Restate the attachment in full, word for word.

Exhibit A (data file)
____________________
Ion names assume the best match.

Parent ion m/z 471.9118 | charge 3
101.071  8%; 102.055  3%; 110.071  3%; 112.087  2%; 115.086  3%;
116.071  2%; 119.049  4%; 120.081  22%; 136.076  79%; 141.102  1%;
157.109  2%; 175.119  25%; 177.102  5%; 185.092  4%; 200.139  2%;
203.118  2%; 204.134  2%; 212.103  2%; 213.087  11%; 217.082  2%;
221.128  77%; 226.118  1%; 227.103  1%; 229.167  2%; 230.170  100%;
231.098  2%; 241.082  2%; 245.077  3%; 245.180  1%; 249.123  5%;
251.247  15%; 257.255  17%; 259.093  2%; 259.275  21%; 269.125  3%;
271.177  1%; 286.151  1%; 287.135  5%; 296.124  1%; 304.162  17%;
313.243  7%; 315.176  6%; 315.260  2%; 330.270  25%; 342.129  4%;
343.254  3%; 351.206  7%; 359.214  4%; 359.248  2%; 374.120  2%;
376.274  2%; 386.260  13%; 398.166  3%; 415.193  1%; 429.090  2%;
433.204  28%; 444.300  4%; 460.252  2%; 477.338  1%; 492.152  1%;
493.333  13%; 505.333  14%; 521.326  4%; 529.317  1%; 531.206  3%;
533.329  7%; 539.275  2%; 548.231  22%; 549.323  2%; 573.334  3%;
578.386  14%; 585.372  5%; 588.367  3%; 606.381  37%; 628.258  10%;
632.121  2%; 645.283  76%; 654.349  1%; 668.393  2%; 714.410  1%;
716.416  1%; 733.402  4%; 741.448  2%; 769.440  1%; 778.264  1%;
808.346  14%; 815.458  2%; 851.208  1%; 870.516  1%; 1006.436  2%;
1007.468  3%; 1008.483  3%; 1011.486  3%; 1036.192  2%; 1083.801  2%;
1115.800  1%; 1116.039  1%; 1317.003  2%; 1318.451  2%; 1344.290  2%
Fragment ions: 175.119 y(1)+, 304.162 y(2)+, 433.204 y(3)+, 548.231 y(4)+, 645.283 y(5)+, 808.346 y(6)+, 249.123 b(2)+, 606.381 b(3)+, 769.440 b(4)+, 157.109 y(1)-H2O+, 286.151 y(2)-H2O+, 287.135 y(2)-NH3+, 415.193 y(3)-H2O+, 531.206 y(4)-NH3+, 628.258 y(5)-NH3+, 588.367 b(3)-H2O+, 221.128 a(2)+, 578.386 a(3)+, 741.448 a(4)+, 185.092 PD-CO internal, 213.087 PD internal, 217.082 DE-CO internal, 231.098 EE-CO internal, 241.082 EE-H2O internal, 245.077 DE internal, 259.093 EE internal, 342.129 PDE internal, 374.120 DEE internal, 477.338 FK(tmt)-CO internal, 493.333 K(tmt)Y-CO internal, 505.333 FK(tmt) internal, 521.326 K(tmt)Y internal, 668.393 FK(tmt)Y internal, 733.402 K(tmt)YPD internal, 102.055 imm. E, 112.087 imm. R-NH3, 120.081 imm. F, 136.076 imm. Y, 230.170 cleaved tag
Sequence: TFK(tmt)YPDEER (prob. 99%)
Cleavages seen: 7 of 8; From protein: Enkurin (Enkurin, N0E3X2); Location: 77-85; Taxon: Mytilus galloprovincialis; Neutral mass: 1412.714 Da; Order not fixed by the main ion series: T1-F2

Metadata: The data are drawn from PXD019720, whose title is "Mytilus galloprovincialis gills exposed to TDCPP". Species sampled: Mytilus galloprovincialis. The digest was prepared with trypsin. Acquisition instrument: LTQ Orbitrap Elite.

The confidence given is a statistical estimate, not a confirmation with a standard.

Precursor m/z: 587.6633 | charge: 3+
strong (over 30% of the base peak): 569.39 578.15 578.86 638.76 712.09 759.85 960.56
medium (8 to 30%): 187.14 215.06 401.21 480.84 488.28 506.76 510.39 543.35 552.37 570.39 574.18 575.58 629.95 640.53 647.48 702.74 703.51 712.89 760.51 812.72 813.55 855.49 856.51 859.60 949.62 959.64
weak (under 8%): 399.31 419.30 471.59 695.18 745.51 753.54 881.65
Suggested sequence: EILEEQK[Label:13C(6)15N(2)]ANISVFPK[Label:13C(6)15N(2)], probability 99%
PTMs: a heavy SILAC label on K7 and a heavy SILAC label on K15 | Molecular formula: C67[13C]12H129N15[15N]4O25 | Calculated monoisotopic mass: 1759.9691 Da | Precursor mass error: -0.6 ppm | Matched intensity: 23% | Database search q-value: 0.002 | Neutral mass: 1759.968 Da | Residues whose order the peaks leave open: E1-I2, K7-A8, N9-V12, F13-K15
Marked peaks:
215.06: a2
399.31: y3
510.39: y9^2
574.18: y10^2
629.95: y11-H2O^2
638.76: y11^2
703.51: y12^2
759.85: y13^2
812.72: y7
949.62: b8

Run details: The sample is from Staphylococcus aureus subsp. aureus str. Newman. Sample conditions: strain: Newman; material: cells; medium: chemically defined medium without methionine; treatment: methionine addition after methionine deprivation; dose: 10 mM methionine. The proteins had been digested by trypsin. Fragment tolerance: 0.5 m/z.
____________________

Ion names assume the best match.

Parent ion m/z 471.9118 | charge 3
101.071  8%; 102.055  3%; 110.071  3%; 112.087  2%; 115.086  3%;
116.071  2%; 119.049  4%; 120.081  22%; 136.076  79%; 141.102  1%;
157.109  2%; 175.119  25%; 177.102  5%; 185.092  4%; 200.139  2%;
203.118  2%; 204.134  2%; 212.103  2%; 213.087  11%; 217.082  2%;
221.128  77%; 226.118  1%; 227.103  1%; 229.167  2%; 230.170  100%;
231.098  2%; 241.082  2%; 245.077  3%; 245.180  1%; 249.123  5%;
251.247  15%; 257.255  17%; 259.093  2%; 259.275  21%; 269.125  3%;
271.177  1%; 286.151  1%; 287.135  5%; 296.124  1%; 304.162  17%;
313.243  7%; 315.176  6%; 315.260  2%; 330.270  25%; 342.129  4%;
343.254  3%; 351.206  7%; 359.214  4%; 359.248  2%; 374.120  2%;
376.274  2%; 386.260  13%; 398.166  3%; 415.193  1%; 429.090  2%;
433.204  28%; 444.300  4%; 460.252  2%; 477.338  1%; 492.152  1%;
493.333  13%; 505.333  14%; 521.326  4%; 529.317  1%; 531.206  3%;
533.329  7%; 539.275  2%; 548.231  22%; 549.323  2%; 573.334  3%;
578.386  14%; 585.372  5%; 588.367  3%; 606.381  37%; 628.258  10%;
632.121  2%; 645.283  76%; 654.349  1%; 668.393  2%; 714.410  1%;
716.416  1%; 733.402  4%; 741.448  2%; 769.440  1%; 778.264  1%;
808.346  14%; 815.458  2%; 851.208  1%; 870.516  1%; 1006.436  2%;
1007.468  3%; 1008.483  3%; 1011.486  3%; 1036.192  2%; 1083.801  2%;
1115.800  1%; 1116.039  1%; 1317.003  2%; 1318.451  2%; 1344.290  2%
Fragment ions: 175.119 y(1)+, 304.162 y(2)+, 433.204 y(3)+, 548.231 y(4)+, 645.283 y(5)+, 808.346 y(6)+, 249.123 b(2)+, 606.381 b(3)+, 769.440 b(4)+, 157.109 y(1)-H2O+, 286.151 y(2)-H2O+, 287.135 y(2)-NH3+, 415.193 y(3)-H2O+, 531.206 y(4)-NH3+, 628.258 y(5)-NH3+, 588.367 b(3)-H2O+, 221.128 a(2)+, 578.386 a(3)+, 741.448 a(4)+, 185.092 PD-CO internal, 213.087 PD internal, 217.082 DE-CO internal, 231.098 EE-CO internal, 241.082 EE-H2O internal, 245.077 DE internal, 259.093 EE internal, 342.129 PDE internal, 374.120 DEE internal, 477.338 FK(tmt)-CO internal, 493.333 K(tmt)Y-CO internal, 505.333 FK(tmt) internal, 521.326 K(tmt)Y internal, 668.393 FK(tmt)Y internal, 733.402 K(tmt)YPD internal, 102.055 imm. E, 112.087 imm. R-NH3, 120.081 imm. F, 136.076 imm. Y, 230.170 cleaved tag
Sequence: TFK(tmt)YPDEER (prob. 99%)
Cleavages seen: 7 of 8; From protein: Enkurin (Enkurin, N0E3X2); Location: 77-85; Taxon: Mytilus galloprovincialis; Neutral mass: 1412.714 Da; Order not fixed by the main ion series: T1-F2

Metadata: The data are drawn from PXD019720, whose title is "Mytilus galloprovincialis gills exposed to TDCPP". Species sampled: Mytilus galloprovincialis. The digest was prepared with trypsin. Acquisition instrument: LTQ Orbitrap Elite.

The confidence given is a statistical estimate, not a confirmation with a standard.

Precursor m/z: 587.6633 | charge: 3+
strong (over 30% of the base peak): 569.39 578.15 578.86 638.76 712.09 759.85 960.56
medium (8 to 30%): 187.14 215.06 401.21 480.84 488.28 506.76 510.39 543.35 552.37 570.39 574.18 575.58 629.95 640.53 647.48 702.74 703.51 712.89 760.51 812.72 813.55 855.49 856.51 859.60 949.62 959.64
weak (under 8%): 399.31 419.30 471.59 695.18 745.51 753.54 881.65
Suggested sequence: EILEEQK[Label:13C(6)15N(2)]ANISVFPK[Label:13C(6)15N(2)], probability 99%
PTMs: a heavy SILAC label on K7 and a heavy SILAC label on K15 | Molecular formula: C67[13C]12H129N15[15N]4O25 | Calculated monoisotopic mass: 1759.9691 Da | Precursor mass error: -0.6 ppm | Matched intensity: 23% | Database search q-value: 0.002 | Neutral mass: 1759.968 Da | Residues whose order the peaks leave open: E1-I2, K7-A8, N9-V12, F13-K15
Marked peaks:
215.06: a2
399.31: y3
510.39: y9^2
574.18: y10^2
629.95: y11-H2O^2
638.76: y11^2
703.51: y12^2
759.85: y13^2
812.72: y7
949.62: b8

Run details: The sample is from Staphylococcus aureus subsp. aureus str. Newman. Sample conditions: strain: Newman; material: cells; medium: chemically defined medium without methionine; treatment: methionine addition after methionine deprivation; dose: 10 mM methionine. The proteins had been digested by trypsin. Fragment tolerance: 0.5 m/z.